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Danny Wood Enterprises, L.L.C. | Rutherford, NJ | 201-842-0055

Successful salespeople are often experts at differentiating themselves from the competition. This isn’t a coincidence. It’s vital because if the prospect has no way of differentiating between sales people, they’ll default to their tried and true method, price. Poor and mediocre salespeople are the ones that cut their price and try to low ball a deal. Successful sales professionals avoid the situation and when circumstances place them in that battle, they usually walk away. So as a rule of thumb, if the competition is doing it, do something else.

This rule applies outside of sales as well. There is never a shortage of people who will rush to knock off a good idea. When an innovator proves that their idea is successful, there is a rush of hangers-on that look to do it faster or cheaper. The better the idea, the more emulators there will be. However, true innovators always thrive because while the copycats swarm, they are moving on to the next big thing. The sales profession has largely been recycling itself for 50 years. The sales strategies and tactics of half a century ago were so innovative and successful that it has spawned half a century of copycats. The problem is the well is starting to run dry, everyone is doing the same thing. Sales rules have become clichés: always be closing, handle objections, don’t take no for an answer, feature and benefit, etc. While there is value in all these things they have become overused and largely irrelevant. Sales people “make these moves” because they’ve been t old to, not because they understand the intention behind them. In many cases, that has warped the strategy into something underhanded or manipulative. Don’t get caught in the swarm of copycats, be unique, be an innovator.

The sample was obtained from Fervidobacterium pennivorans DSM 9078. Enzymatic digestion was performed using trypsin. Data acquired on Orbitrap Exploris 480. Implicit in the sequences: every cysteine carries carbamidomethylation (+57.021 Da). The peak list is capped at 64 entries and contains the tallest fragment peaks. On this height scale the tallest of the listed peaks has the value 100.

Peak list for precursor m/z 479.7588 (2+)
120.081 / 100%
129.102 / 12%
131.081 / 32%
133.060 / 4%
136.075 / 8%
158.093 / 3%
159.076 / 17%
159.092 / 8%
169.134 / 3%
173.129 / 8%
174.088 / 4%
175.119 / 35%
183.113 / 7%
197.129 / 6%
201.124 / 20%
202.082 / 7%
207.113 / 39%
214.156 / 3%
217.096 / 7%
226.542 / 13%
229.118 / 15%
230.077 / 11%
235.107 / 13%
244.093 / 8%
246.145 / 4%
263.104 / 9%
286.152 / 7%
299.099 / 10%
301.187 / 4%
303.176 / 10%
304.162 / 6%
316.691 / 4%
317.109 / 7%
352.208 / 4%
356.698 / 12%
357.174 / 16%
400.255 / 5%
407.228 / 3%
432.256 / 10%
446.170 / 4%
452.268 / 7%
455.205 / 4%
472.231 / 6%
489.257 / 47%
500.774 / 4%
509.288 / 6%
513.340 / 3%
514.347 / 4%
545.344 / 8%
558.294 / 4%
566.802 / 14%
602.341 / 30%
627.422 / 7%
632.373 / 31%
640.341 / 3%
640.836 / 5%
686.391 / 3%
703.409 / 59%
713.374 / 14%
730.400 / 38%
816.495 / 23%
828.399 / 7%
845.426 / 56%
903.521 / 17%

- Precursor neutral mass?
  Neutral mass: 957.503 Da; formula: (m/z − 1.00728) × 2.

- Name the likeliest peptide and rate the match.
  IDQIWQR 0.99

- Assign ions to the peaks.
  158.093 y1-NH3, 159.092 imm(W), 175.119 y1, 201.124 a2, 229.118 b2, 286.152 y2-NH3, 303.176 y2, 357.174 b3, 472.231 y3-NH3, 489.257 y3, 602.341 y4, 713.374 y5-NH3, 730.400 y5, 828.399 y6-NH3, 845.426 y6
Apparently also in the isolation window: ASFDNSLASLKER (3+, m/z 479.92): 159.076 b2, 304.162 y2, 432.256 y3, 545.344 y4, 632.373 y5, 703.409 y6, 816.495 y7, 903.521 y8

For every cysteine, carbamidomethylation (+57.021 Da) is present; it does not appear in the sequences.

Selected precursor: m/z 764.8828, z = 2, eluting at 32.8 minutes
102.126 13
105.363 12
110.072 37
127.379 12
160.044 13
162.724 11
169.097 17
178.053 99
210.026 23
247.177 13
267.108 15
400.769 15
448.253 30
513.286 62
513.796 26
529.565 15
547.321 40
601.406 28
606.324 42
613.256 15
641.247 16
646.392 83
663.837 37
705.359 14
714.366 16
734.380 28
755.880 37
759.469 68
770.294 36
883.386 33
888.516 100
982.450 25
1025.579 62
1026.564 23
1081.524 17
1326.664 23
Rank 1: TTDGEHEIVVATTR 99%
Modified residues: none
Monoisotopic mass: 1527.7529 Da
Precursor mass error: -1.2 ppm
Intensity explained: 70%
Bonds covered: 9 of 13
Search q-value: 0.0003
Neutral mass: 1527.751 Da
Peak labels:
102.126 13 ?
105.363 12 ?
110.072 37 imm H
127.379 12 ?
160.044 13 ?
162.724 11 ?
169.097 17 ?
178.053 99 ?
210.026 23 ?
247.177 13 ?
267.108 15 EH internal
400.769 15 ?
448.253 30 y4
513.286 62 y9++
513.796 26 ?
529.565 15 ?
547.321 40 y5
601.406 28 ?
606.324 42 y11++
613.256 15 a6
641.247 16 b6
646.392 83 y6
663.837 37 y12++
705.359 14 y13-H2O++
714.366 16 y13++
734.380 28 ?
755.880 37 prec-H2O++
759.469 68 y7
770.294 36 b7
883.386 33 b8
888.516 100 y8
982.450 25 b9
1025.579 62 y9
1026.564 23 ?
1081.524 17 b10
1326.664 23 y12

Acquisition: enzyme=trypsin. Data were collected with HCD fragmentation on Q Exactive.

So what does this really mean? The problem is that can vary greatly by individual. For starters, learn traditional sales strategies but don’t wholeheartedly adopt them. Understand the intention behind the tactics and be critical of things that simply no longer apply. It’s not that they weren’t good ideas at the time, its just that too many emulators have ruined their usefulness. Then focus on your company and industry and some of the things you have the power to change. What are the deficiencies in the market and can you make that a strategic advantage in the sales process? What are other salespeople saying and doing that could be a turn off for prospects and clients? How can you behave to differentiate yourself from the swarm of emulative salespeople? If you find good answers to some of these questions, you’re sales will rise. People don’t grow tired of innovators, they look to them for guidance. If the competition is doing it, stop doing it, act differently and show your clients and prospects that you’re the innovator they want to work with.

 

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